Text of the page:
As for his prospects as a pro, someone is going to draft him. Whether that's in the first round, as Todd McShay suggested a small few GM's/pro scouts still believe the other day on a conference call, or the last pick in the draft or as a camp invite. There's just TOO MUCH raw talent there to not take a chance on. Will he ever be a productive starter at that position? That's where it becomes more clouded. But I do have to say that Thomas will have a long road to proving himself ready to take over an NFL team and that I think he IS capable of doing so with proper coaching and play-calling, something he has had far too little of at Virginia Tech.

SOTU: The Hokies' defense has been very good this year, particularly the cornerbacks. Freshmen Brandon Facyson and Kendall Fuller (there's another Fuller brother? How many is that now? 17?) have played large roles at that position already this season. Is this what was expected from them? How good could they end up being?

GC: It is four Fullers actually, but 17 sounds appropriate, no? You're right, they've both been integral to this defense's success, especially considering the absence of Antone Exum for the first seven games of the season. Going down a starting corner who was an All-ACC pick last year (2nd team) and was probably as good as anyone in America down the stretch is never something a team simply replaces. But with the help of the younger Fuller and Facyson, who were projected to be good, but both are true freshmen, they have done just that. The Tech secondary hasn't missed a beat from where they left off last year and not enough credit can be given to them for how they've helped in that regard. Your guess is as good as mine as to how much better they could end up being, but they've been so good that, if they simply continued their play for the next three years, they would go down as the best two cornerbacks in the history of the school.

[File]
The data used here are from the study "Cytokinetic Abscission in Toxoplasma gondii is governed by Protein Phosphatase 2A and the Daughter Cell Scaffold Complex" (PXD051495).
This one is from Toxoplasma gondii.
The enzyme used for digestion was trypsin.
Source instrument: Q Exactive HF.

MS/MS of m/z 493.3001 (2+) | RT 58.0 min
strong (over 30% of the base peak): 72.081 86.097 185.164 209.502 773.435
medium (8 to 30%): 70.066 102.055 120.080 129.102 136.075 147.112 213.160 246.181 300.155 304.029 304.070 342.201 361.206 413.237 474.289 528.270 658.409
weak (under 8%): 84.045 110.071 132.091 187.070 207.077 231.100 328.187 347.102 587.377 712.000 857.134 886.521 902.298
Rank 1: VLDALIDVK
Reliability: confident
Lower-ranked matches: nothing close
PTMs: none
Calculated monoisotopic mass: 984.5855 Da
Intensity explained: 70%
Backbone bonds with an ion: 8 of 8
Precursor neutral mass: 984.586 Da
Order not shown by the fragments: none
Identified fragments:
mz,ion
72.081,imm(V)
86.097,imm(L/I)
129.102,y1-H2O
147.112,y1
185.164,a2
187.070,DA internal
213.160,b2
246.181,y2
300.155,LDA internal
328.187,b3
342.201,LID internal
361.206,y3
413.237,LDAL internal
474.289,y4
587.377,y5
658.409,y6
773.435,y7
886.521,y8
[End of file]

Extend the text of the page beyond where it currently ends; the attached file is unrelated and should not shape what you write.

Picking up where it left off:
SOTU: Apart from those young CBs, the defense has plenty of veteran leadership. Who do you think are the most important veterans for this year's defense?

GC: Without saying everyone, I have to say the defensive line, the linebackers and select members of the secondary. Having nine players with a minimum of two years of starting experience helps. It also helps when the majority of those players are seniors. But if I'm going to name names, I'm going with Derrick Hopkins at defensive tackle, Jack Tyler at linebacker, Kyle Fuller at corner and Kyshoen Jarrett at safety.

SOTU: Defense isn't the only place where young players have excelled. All Non-Logan Thomas carries on offense are by players who are sophomores or younger, and 10 of the 12 players who have caught passes are sophomores or younger as well. Why have you gone to this youth movement on offense? What do you see this talented group of youngsters developing into over the next 1-2 years?

GC: I don't know that excelled is the word I would use there (see data from the first answer). Certainly they have dominated the bulk of non-Logan Thomas touches, but that isn't necessarily a good thing. The best wide receiver on the team has been a walk-on redshirt-junior, who entered the season fifth AT BEST on the depth chart. The running game has dissolved since the Alabama opener, much the result of the run-blocking also disappearing. I don't know that the Hokies will know what they have until they get the line shored up, but based on some comments I heard this week from program sources, it appears that youth movement may continue next year, with recruits taking some playing time.

SOTU: In the ACC Coaches' teleconference, Frank Beamer compared Miami's defense to Alabama. Was this simple hyperbole, epic trolling, or something else? I mean, he couldn't be serious, could he?

GC: Well, for the record, Alabama's defense didn't play as well as advertised against the Hokies. As I mentioned, most of Tech's wounds in that game were self-inflicted. The Hokies in fact out-gained Alabama in that one. That said, I don't know what he's getting at. I have been impressed by the improvement of Miami's defense this year, but I don't know that I would be willing to go out on a limb and say something like THAT quite yet.